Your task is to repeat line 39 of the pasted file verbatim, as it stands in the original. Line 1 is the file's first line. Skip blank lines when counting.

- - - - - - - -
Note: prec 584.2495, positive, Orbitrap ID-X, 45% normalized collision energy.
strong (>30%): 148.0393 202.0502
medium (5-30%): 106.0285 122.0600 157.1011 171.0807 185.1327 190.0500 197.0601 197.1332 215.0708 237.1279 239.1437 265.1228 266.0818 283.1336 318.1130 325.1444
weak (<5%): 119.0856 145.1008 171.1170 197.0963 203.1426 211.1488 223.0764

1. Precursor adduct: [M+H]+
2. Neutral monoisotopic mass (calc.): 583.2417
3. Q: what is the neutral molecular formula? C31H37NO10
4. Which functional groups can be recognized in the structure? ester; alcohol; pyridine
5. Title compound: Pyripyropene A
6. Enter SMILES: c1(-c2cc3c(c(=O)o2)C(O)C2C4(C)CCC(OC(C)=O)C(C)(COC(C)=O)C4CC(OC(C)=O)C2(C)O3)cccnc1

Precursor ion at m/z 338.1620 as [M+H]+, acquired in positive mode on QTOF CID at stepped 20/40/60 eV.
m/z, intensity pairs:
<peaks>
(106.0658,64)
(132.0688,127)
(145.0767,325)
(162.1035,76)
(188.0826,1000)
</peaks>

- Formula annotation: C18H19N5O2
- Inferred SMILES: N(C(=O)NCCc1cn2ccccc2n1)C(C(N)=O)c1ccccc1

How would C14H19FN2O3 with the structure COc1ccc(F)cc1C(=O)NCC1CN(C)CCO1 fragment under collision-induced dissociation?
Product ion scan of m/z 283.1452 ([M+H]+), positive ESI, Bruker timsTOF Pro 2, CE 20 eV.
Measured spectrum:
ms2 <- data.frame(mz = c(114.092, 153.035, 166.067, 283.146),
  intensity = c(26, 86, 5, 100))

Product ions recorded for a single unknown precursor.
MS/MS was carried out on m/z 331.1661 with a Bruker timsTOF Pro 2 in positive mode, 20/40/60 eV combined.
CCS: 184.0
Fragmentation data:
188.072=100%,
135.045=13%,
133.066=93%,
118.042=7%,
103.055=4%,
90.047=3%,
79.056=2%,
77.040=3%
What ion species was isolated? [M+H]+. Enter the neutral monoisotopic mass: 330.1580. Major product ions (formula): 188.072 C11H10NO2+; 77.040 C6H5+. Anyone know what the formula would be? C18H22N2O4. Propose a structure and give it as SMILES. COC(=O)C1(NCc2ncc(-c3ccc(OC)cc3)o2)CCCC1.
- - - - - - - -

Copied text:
What ion species was isolated? [M+H]+. Enter the neutral monoisotopic mass: 330.1580. Major product ions (formula): 188.072 C11H10NO2+; 77.040 C6H5+. Anyone know what the formula would be? C18H22N2O4. Propose a structure and give it as SMILES. COC(=O)C1(NCc2ncc(-c3ccc(OC)cc3)o2)CCCC1.